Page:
In a matter of weeks, the nation's college campuses will be swarming with students an estimated total of about 16 million. The students will search for dormitory or off-campus housing, register for classes, make new friends and many will gradually develop a sense of community in an environment of learning. But some - actually, a growing number - will pursue their academic studies altogether differently in the pursuit of an on-line education.
"Basically, it's all point and click. You click on the course for which you register in a given term and that takes you to the entrance to what we think of as a 'virtual' classroom," said Mark Parker. Mr. Parker is a professor of writing at University of Maryland University College, or UMUC, which is headquartered in College Park, Maryland.
Professor Parker does not teach in the traditional way. Instead, he teaches his course on-line. Alone in his office, in front of his computer, Mr. Parker types messages to his students his class lectures, comments, and discussion topics, which are known in the on-line vernacular as "postings."
Mr. Parker said, "What you would see if you were to go into an [online] classroom that's been in progress for some time, what you would see, is threaded discussion. A faculty member would typically post a discussion question. Underneath that, you would see listed the comments from the students not only to the instructor's original posting, but also to the postings of other students who have commented on the particular topic."
UMUC offers some traditional, so-called "face-to-face" courses. But it is more widely known as the nation's leading online educator, with 29 full-degree, online programs generally in business and technical fields.
UMUC has an international student body of more than 72,000 which officials expect will triple in less than a decade.
Professor Parker said, "When you consider the fact that, for the first time, we can reach a student anywhere in the world who has access to a PC [personal computer] and a modem - and we can reach students here in Maryland, throughout the country and throughout the world - the growth in enrollments doesn't seem all that surprising."
National surveys show that the growth in online education isn't restricted to UMUC. One study found that about 70 percent of the nation's 4,000 two and four-year colleges and universities offered online courses last year - compared with 48 percent in 1998. In one notable case, the Massachusetts Institute of Technology recently announced plans to put its entire curriculum and course lectures online for free.
Experts point out that the online boom is not occuring at the expense of traditional college student enrollments. Record numbers of 18 to 21 year olds continue to attend classes on campuses nationwide. Rather, the growing demand for online services is coming from America's working-age population.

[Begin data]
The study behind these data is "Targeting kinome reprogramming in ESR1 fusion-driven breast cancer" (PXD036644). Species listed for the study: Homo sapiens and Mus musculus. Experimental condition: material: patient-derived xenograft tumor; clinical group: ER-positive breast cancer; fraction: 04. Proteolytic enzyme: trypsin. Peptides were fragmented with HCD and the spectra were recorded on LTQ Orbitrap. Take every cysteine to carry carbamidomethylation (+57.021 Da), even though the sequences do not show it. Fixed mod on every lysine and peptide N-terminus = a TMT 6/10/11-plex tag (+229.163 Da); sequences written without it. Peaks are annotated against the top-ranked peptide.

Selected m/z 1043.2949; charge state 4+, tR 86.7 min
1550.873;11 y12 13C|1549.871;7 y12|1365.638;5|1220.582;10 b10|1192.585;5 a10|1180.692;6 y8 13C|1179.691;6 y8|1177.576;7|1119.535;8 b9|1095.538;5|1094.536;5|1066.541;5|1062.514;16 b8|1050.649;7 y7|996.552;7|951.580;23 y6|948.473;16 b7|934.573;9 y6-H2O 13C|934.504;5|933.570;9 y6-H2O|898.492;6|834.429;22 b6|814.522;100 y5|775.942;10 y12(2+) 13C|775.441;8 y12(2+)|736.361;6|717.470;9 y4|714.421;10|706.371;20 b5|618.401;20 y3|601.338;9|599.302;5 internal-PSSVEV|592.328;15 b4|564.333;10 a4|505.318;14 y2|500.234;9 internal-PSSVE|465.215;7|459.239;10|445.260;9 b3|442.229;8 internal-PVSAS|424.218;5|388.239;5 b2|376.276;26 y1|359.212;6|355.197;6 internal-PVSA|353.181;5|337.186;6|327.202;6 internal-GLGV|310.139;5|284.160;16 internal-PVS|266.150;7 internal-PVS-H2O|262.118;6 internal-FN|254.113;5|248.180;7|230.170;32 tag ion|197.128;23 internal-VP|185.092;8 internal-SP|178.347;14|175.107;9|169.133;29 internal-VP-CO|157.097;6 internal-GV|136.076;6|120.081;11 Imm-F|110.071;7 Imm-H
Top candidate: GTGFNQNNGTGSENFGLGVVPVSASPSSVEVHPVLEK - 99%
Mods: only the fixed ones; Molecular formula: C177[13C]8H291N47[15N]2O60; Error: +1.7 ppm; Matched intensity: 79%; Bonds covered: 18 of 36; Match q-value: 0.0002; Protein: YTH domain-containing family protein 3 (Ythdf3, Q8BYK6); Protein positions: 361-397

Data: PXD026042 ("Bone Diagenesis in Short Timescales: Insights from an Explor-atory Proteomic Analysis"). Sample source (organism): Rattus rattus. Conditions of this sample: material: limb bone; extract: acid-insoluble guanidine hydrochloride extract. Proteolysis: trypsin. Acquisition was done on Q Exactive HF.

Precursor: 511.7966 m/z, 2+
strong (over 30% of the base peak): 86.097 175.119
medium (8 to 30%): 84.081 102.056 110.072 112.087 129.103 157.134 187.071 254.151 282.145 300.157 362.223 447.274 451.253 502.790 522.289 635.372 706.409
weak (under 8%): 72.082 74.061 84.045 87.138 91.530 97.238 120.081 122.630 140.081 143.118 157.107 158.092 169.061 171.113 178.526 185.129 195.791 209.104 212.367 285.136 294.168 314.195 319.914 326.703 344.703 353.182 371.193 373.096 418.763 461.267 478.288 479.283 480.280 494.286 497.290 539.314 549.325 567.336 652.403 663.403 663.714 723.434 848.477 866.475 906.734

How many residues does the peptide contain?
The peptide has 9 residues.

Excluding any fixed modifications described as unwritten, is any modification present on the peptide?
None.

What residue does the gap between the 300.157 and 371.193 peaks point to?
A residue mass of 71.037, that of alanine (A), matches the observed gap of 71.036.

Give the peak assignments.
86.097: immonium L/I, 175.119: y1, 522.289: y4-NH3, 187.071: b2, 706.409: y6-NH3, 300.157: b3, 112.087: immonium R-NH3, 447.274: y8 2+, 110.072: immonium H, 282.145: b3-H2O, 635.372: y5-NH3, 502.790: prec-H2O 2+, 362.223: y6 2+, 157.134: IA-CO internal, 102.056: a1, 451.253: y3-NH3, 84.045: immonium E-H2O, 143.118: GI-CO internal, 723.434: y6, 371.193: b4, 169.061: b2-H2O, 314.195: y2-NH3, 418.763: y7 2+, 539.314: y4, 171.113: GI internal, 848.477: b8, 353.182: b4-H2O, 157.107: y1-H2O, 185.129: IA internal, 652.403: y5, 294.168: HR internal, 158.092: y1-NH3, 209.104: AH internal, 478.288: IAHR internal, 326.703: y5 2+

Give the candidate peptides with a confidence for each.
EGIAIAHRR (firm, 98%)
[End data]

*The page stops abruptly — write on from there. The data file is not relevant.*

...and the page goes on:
Claudine SchWeber is an administrator and faculty member at UMUC. She said, "The data indicates that the population, as we all know, is aging. We have information from the Department of Education that indicates that 60 percent of students are in the 25 or more age group. You're talking about another transformation [in addition to on line learning] in higher education which is the notion of lifelong learning. It's no longer possible to keep only the things you learned when you were in college and say that's enough for your whole life. Some people have to come back and get additional learning in their particular field. Others need to change their careers. Others find they have a new interest. You're talking about the majority, moving higher now, saying, 'We need to continue to get an education.'"
One of the students at UMUC is Judy Rowe. Ms. Rowe, a flight attendant with American Airlines, is pursuing a masters degree in psychology literally between flights. "Since I'm a flight attendant," she said, "I can be on a layover in Japan doing my homework, turning in an assignment."
Loyce Palen is another online student. A homemaker and career woman living in the Washington, D.C., area, Ms. Palen takes information technology courses at UMUC. "When I get home in the evening, it's much nicer to be able to come home, decompress a little bit, have dinner and then get on line to start my school work - as opposed to running to a classroom right after leaving the office."
While many students like the convenience of on-line education, UMUC professor Mark Parker says there's an additional reason for its appeal. "In a face-to-face classroom," he said, "let's say with 20 students facing one teacher standing up in the front of the room, I think most teachers would probably agree the classroom discussion is typically dominated by four or five students who have no trouble speaking their minds. The rest of the students are sort of in the middle. They'll comment every once in awhile. Then there's a cadre of students just far too shy or far too intimidated to sound off. In an on-line classroom, I've noticed that does not happen. Even the ones that, in their personal lives, may be shy and not very talkative are much more assertive in the online classroom."
But online learning has its detractors. Critics point out that not all online institutions are succeeding. Most recently, Temple University had to shut down its online service due to low enrollment, and Western Governors University, which is a consortium of 17 virtual colleges, has so far attracted only a few hundred students.
The American Federation of Teachers, which represents more than 100,000 college professors, also has a warning for online educators - do not teach subjects that require a human touch, such as nursing, or courses like chemistry which require supervised activity in a laboratory or other setting.
Proponents of online education say there will always be room for traditional and online methods of teaching, and that online learning is here to stay.